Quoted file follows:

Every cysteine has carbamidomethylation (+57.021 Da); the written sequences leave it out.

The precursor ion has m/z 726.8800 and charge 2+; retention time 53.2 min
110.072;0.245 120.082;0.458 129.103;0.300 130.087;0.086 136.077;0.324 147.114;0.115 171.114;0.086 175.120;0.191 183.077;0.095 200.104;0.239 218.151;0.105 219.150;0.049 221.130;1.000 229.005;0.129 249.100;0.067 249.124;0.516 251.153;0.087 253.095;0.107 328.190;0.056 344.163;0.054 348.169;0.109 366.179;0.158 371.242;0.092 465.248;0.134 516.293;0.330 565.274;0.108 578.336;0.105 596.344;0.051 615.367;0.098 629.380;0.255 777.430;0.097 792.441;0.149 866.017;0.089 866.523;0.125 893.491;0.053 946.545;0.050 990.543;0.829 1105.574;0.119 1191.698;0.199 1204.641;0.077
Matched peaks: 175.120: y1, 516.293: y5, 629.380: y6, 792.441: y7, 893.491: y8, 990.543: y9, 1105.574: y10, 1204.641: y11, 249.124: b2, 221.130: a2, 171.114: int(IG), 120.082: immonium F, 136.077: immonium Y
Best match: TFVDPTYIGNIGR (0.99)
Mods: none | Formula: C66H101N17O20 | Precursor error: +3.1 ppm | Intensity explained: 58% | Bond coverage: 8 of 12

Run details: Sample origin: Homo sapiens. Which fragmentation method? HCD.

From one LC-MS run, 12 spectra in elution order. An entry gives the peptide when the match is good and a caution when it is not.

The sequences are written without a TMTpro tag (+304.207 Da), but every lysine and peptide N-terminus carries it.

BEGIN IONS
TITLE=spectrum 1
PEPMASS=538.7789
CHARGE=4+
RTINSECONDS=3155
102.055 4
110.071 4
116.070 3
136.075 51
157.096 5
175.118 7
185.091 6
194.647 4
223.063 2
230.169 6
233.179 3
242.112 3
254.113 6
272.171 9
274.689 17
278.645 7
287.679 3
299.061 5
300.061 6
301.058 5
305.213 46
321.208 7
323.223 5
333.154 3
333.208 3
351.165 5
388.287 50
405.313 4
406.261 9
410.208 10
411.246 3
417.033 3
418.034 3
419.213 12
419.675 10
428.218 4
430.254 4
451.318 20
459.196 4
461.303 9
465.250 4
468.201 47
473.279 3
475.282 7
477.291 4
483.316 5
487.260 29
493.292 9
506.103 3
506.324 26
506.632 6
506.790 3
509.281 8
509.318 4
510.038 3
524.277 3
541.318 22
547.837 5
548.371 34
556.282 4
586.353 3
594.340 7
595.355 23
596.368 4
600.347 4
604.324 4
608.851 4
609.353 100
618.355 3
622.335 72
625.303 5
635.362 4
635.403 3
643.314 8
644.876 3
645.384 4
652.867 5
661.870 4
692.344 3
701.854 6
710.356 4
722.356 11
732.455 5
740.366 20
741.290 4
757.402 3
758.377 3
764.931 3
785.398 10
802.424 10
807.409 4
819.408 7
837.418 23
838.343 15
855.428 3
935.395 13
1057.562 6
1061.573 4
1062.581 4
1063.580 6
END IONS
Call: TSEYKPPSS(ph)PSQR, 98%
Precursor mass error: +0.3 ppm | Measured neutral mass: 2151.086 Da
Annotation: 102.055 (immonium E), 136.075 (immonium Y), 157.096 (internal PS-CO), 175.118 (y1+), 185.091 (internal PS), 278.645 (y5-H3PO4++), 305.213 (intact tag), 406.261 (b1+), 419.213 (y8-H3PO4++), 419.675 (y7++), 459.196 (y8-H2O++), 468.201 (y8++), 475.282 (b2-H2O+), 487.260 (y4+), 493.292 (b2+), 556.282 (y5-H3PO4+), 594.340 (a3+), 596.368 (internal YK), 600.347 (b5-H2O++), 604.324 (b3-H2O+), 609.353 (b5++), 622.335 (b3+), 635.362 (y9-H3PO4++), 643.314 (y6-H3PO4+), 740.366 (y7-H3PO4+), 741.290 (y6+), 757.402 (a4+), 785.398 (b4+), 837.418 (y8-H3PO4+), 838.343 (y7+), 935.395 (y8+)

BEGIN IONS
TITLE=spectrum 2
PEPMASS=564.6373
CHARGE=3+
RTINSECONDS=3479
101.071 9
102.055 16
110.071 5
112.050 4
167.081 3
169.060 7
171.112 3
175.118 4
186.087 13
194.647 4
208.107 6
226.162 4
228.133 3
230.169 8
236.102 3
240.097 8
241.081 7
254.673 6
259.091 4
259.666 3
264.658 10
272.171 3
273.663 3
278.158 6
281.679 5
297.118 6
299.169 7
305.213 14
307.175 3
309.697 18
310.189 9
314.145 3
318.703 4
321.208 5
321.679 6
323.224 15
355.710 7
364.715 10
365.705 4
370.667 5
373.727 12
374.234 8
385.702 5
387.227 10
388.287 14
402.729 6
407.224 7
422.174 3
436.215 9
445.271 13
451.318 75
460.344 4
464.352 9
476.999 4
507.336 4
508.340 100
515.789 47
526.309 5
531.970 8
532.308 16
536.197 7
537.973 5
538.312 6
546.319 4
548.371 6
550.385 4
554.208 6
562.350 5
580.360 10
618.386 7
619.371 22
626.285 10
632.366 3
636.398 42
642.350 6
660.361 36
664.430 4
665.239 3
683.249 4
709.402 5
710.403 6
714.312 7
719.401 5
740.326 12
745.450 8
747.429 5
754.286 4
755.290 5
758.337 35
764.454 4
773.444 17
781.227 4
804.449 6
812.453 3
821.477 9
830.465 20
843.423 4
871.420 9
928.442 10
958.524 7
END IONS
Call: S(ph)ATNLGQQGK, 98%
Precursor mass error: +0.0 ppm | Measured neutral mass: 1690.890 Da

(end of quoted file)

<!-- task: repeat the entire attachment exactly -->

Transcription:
Every cysteine has carbamidomethylation (+57.021 Da); the written sequences leave it out.

The precursor ion has m/z 726.8800 and charge 2+; retention time 53.2 min
110.072;0.245 120.082;0.458 129.103;0.300 130.087;0.086 136.077;0.324 147.114;0.115 171.114;0.086 175.120;0.191 183.077;0.095 200.104;0.239 218.151;0.105 219.150;0.049 221.130;1.000 229.005;0.129 249.100;0.067 249.124;0.516 251.153;0.087 253.095;0.107 328.190;0.056 344.163;0.054 348.169;0.109 366.179;0.158 371.242;0.092 465.248;0.134 516.293;0.330 565.274;0.108 578.336;0.105 596.344;0.051 615.367;0.098 629.380;0.255 777.430;0.097 792.441;0.149 866.017;0.089 866.523;0.125 893.491;0.053 946.545;0.050 990.543;0.829 1105.574;0.119 1191.698;0.199 1204.641;0.077
Matched peaks: 175.120: y1, 516.293: y5, 629.380: y6, 792.441: y7, 893.491: y8, 990.543: y9, 1105.574: y10, 1204.641: y11, 249.124: b2, 221.130: a2, 171.114: int(IG), 120.082: immonium F, 136.077: immonium Y
Best match: TFVDPTYIGNIGR (0.99)
Mods: none | Formula: C66H101N17O20 | Precursor error: +3.1 ppm | Intensity explained: 58% | Bond coverage: 8 of 12

Run details: Sample origin: Homo sapiens. Which fragmentation method? HCD.

From one LC-MS run, 12 spectra in elution order. An entry gives the peptide when the match is good and a caution when it is not.

The sequences are written without a TMTpro tag (+304.207 Da), but every lysine and peptide N-terminus carries it.

BEGIN IONS
TITLE=spectrum 1
PEPMASS=538.7789
CHARGE=4+
RTINSECONDS=3155
102.055 4
110.071 4
116.070 3
136.075 51
157.096 5
175.118 7
185.091 6
194.647 4
223.063 2
230.169 6
233.179 3
242.112 3
254.113 6
272.171 9
274.689 17
278.645 7
287.679 3
299.061 5
300.061 6
301.058 5
305.213 46
321.208 7
323.223 5
333.154 3
333.208 3
351.165 5
388.287 50
405.313 4
406.261 9
410.208 10
411.246 3
417.033 3
418.034 3
419.213 12
419.675 10
428.218 4
430.254 4
451.318 20
459.196 4
461.303 9
465.250 4
468.201 47
473.279 3
475.282 7
477.291 4
483.316 5
487.260 29
493.292 9
506.103 3
506.324 26
506.632 6
506.790 3
509.281 8
509.318 4
510.038 3
524.277 3
541.318 22
547.837 5
548.371 34
556.282 4
586.353 3
594.340 7
595.355 23
596.368 4
600.347 4
604.324 4
608.851 4
609.353 100
618.355 3
622.335 72
625.303 5
635.362 4
635.403 3
643.314 8
644.876 3
645.384 4
652.867 5
661.870 4
692.344 3
701.854 6
710.356 4
722.356 11
732.455 5
740.366 20
741.290 4
757.402 3
758.377 3
764.931 3
785.398 10
802.424 10
807.409 4
819.408 7
837.418 23
838.343 15
855.428 3
935.395 13
1057.562 6
1061.573 4
1062.581 4
1063.580 6
END IONS
Call: TSEYKPPSS(ph)PSQR, 98%
Precursor mass error: +0.3 ppm | Measured neutral mass: 2151.086 Da
Annotation: 102.055 (immonium E), 136.075 (immonium Y), 157.096 (internal PS-CO), 175.118 (y1+), 185.091 (internal PS), 278.645 (y5-H3PO4++), 305.213 (intact tag), 406.261 (b1+), 419.213 (y8-H3PO4++), 419.675 (y7++), 459.196 (y8-H2O++), 468.201 (y8++), 475.282 (b2-H2O+), 487.260 (y4+), 493.292 (b2+), 556.282 (y5-H3PO4+), 594.340 (a3+), 596.368 (internal YK), 600.347 (b5-H2O++), 604.324 (b3-H2O+), 609.353 (b5++), 622.335 (b3+), 635.362 (y9-H3PO4++), 643.314 (y6-H3PO4+), 740.366 (y7-H3PO4+), 741.290 (y6+), 757.402 (a4+), 785.398 (b4+), 837.418 (y8-H3PO4+), 838.343 (y7+), 935.395 (y8+)

BEGIN IONS
TITLE=spectrum 2
PEPMASS=564.6373
CHARGE=3+
RTINSECONDS=3479
101.071 9
102.055 16
110.071 5
112.050 4
167.081 3
169.060 7
171.112 3
175.118 4
186.087 13
194.647 4
208.107 6
226.162 4
228.133 3
230.169 8
236.102 3
240.097 8
241.081 7
254.673 6
259.091 4
259.666 3
264.658 10
272.171 3
273.663 3
278.158 6
281.679 5
297.118 6
299.169 7
305.213 14
307.175 3
309.697 18
310.189 9
314.145 3
318.703 4
321.208 5
321.679 6
323.224 15
355.710 7
364.715 10
365.705 4
370.667 5
373.727 12
374.234 8
385.702 5
387.227 10
388.287 14
402.729 6
407.224 7
422.174 3
436.215 9
445.271 13
451.318 75
460.344 4
464.352 9
476.999 4
507.336 4
508.340 100
515.789 47
526.309 5
531.970 8
532.308 16
536.197 7
537.973 5
538.312 6
546.319 4
548.371 6
550.385 4
554.208 6
562.350 5
580.360 10
618.386 7
619.371 22
626.285 10
632.366 3
636.398 42
642.350 6
660.361 36
664.430 4
665.239 3
683.249 4
709.402 5
710.403 6
714.312 7
719.401 5
740.326 12
745.450 8
747.429 5
754.286 4
755.290 5
758.337 35
764.454 4
773.444 17
781.227 4
804.449 6
812.453 3
821.477 9
830.465 20
843.423 4
871.420 9
928.442 10
958.524 7
END IONS
Call: S(ph)ATNLGQQGK, 98%
Precursor mass error: +0.0 ppm | Measured neutral mass: 1690.890 Da